In response to the growing problem surrounding physician burnout–a national epidemic that impacts not only the health of medical practitioners, but also patient care–Stanford Medicine has hired a chief wellness officer.
In an unprecedented first move for a U.S. academic medical center, Tait Shanafelt, MD will lead Stanford Medicine’s pioneering program in the field. At a time when physician burnout “nationally has reached an all-time high,” Dr. Shanafelt will direct the WellMD Center at Stanford Medicine, while serving as associate dean.
Shanafelt has paved the field of wellness in medicine, overseeing multiple national surveys since 2008 that have included over 30,000 U.S. physicians, and 9,000 U.S. workers in other fields. The surveys have indicated increasing rates of burnout among doctors; in 2014, more than 50% of those surveyed were suffering from “emotional exhaustion, loss of meaning in work, or a sense of ineffectiveness and a lack of engagement with patients.” Shanafelt’s studies have confirmed that while physicians suffer, patients do also, as burnout leads to increased errors and increased rates of mortality among hospitalized patients.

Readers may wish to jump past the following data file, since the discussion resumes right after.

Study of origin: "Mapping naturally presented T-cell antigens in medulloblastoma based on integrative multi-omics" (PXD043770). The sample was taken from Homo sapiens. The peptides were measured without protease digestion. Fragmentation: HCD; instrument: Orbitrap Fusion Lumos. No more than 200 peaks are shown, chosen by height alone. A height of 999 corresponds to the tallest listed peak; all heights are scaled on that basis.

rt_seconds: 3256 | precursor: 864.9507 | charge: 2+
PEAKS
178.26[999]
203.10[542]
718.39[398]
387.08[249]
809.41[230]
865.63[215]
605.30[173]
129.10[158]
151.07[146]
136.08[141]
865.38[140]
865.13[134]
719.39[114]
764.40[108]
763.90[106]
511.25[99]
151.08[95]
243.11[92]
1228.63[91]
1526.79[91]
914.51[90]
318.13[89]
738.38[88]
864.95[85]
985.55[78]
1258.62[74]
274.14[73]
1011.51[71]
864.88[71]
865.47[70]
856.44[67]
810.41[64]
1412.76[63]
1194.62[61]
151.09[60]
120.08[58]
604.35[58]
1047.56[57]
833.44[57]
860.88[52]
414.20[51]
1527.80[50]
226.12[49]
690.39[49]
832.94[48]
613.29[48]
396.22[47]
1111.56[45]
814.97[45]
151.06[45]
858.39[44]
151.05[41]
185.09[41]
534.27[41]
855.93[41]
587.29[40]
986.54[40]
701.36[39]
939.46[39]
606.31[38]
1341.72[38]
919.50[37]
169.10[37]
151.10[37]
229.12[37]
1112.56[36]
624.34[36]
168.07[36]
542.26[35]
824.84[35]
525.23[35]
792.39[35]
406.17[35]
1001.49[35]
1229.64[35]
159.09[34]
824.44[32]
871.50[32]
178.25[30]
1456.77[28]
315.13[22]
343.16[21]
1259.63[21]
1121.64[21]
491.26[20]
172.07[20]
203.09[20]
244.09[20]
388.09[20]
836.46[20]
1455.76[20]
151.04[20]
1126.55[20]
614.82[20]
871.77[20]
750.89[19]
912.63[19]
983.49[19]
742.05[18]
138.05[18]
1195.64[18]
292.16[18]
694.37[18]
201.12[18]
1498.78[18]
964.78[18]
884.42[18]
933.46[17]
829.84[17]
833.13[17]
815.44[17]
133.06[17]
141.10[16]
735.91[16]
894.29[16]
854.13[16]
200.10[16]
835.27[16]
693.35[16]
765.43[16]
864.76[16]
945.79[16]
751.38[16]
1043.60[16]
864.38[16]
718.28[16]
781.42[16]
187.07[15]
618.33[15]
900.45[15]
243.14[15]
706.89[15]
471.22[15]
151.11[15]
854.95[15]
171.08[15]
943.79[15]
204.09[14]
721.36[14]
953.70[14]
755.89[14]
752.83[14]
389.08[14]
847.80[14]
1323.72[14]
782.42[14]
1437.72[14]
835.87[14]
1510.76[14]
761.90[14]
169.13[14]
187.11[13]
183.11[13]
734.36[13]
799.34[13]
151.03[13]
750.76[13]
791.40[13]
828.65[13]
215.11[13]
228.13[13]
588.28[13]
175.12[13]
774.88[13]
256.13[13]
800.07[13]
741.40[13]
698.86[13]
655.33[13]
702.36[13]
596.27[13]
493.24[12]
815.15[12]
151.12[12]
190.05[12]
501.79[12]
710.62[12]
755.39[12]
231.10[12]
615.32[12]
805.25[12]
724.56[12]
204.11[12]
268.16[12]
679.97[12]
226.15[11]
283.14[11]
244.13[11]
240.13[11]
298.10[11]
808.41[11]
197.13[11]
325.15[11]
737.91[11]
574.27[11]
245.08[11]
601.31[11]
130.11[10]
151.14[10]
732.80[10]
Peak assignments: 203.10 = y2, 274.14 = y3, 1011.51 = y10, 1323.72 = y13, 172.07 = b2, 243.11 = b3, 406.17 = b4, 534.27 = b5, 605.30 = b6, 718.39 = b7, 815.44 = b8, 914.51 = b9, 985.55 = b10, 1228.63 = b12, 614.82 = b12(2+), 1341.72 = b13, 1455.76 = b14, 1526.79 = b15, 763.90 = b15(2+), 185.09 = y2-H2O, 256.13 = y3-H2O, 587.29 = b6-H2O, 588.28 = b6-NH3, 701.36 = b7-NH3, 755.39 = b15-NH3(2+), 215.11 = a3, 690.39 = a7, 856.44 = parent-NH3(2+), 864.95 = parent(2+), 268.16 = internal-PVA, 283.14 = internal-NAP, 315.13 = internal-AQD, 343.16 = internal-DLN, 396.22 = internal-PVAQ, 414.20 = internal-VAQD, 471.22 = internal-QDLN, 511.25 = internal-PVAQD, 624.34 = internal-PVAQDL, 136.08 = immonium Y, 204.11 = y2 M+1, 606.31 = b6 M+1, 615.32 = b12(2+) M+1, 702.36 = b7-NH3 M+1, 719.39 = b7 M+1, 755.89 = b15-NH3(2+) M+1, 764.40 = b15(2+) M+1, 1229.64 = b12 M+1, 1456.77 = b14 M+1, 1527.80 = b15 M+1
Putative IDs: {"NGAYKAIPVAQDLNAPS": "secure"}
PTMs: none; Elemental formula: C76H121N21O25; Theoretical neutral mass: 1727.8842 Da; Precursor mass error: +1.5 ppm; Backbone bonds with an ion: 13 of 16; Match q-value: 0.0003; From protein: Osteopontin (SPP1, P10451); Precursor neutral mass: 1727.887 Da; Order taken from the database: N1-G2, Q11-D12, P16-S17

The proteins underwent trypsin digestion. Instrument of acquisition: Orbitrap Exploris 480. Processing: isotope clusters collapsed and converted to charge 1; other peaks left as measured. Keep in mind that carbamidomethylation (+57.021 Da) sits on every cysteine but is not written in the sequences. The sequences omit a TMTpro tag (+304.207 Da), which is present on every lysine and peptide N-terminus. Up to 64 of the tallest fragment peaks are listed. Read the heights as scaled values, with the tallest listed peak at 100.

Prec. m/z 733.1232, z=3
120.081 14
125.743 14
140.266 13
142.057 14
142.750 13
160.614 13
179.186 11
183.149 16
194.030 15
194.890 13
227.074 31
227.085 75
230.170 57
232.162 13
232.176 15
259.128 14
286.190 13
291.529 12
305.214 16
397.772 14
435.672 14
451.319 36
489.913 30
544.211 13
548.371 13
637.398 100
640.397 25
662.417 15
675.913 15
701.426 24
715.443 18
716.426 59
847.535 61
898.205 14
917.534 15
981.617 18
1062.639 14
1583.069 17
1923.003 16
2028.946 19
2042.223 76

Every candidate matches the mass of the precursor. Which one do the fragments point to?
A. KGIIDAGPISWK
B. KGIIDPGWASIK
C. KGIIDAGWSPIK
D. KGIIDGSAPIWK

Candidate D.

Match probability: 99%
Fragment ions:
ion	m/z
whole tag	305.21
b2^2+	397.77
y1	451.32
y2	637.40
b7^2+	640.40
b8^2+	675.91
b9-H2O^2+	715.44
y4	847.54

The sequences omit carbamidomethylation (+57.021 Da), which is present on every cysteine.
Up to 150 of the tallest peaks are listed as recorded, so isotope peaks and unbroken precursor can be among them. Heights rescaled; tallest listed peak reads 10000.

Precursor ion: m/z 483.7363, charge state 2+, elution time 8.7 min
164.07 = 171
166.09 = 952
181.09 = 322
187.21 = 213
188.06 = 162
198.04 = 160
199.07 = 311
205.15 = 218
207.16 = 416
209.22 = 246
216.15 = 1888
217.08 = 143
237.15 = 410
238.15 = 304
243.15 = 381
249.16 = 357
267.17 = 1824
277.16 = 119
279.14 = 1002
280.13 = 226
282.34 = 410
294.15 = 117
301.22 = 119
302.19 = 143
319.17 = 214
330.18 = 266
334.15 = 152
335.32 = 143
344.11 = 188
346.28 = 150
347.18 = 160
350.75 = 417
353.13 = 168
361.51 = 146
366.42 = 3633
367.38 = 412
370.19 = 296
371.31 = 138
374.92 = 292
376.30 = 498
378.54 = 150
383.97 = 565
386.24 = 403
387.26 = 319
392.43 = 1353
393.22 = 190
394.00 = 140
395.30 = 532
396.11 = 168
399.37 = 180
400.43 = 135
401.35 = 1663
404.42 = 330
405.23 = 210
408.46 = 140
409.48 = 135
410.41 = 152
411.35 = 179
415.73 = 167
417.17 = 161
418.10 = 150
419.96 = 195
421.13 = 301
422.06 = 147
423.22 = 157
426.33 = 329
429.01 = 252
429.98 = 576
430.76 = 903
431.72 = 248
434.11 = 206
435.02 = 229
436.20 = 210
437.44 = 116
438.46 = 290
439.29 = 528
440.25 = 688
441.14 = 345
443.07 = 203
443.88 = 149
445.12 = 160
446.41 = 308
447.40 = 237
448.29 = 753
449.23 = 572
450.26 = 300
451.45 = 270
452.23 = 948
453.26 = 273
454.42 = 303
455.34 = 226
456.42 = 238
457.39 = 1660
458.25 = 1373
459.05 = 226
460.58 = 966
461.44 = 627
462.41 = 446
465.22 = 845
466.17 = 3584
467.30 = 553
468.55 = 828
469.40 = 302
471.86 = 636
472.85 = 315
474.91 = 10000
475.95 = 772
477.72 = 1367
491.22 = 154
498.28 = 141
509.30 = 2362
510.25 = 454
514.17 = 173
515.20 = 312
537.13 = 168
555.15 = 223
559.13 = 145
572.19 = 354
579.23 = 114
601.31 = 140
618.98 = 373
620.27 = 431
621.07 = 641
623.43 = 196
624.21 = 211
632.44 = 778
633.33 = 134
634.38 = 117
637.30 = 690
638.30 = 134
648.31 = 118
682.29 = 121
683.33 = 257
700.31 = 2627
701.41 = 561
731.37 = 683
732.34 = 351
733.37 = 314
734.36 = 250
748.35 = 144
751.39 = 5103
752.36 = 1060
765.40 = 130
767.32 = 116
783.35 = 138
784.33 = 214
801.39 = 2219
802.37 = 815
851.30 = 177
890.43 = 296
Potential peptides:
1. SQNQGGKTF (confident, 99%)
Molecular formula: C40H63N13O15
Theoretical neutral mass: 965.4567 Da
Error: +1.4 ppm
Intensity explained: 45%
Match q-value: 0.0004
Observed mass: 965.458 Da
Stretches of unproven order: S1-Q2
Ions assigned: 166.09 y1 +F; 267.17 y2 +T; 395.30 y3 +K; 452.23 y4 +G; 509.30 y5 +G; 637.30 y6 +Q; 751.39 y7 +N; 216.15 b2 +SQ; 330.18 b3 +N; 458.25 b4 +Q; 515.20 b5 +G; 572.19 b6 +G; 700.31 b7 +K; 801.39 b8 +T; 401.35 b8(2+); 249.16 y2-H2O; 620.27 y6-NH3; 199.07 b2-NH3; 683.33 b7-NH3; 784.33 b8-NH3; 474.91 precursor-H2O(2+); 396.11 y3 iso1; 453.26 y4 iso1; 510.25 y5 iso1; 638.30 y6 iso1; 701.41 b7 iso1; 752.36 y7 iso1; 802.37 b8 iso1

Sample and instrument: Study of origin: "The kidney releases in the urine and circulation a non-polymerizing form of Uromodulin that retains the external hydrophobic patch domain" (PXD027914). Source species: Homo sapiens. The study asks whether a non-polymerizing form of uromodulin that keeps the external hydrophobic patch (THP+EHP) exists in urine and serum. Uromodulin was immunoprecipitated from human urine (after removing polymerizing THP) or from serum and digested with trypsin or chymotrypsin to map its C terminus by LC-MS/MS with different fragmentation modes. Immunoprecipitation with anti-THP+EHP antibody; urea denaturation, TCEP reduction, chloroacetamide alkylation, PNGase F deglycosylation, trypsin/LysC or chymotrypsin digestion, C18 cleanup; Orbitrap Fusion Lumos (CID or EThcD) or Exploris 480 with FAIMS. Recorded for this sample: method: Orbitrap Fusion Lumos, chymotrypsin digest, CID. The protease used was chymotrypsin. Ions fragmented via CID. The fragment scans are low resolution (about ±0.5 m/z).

Shanafelt has stated that the trend is “eroding the soul of medicine.” While many leaders in healthcare recognize that physician burnout is an imminent threat to their organizations, many do not know how to effectively address it. Shanafelt will work to build Stanford’s innovative WellMD Center, established in 2016, which has engaged more than 200 physicians through programs aimed at peer support, stress reduction, and a variety of ways to cultivate compassion and resilience. Furthermore, the center seeks to relieve some of the burden and pressure on physicians, through improving efficiency and simplifying workplace systems.
The conference will host the first American Conference on Physician Health in October, co-sponsored by the American Medical Association and the Mayo Clinic. This event will support opening up a national dialogue on the issue of physician burnout, while creating efforts to address physician distress through programs that promote “physician autonomy, efficiency, collegiality, and a sense of community.”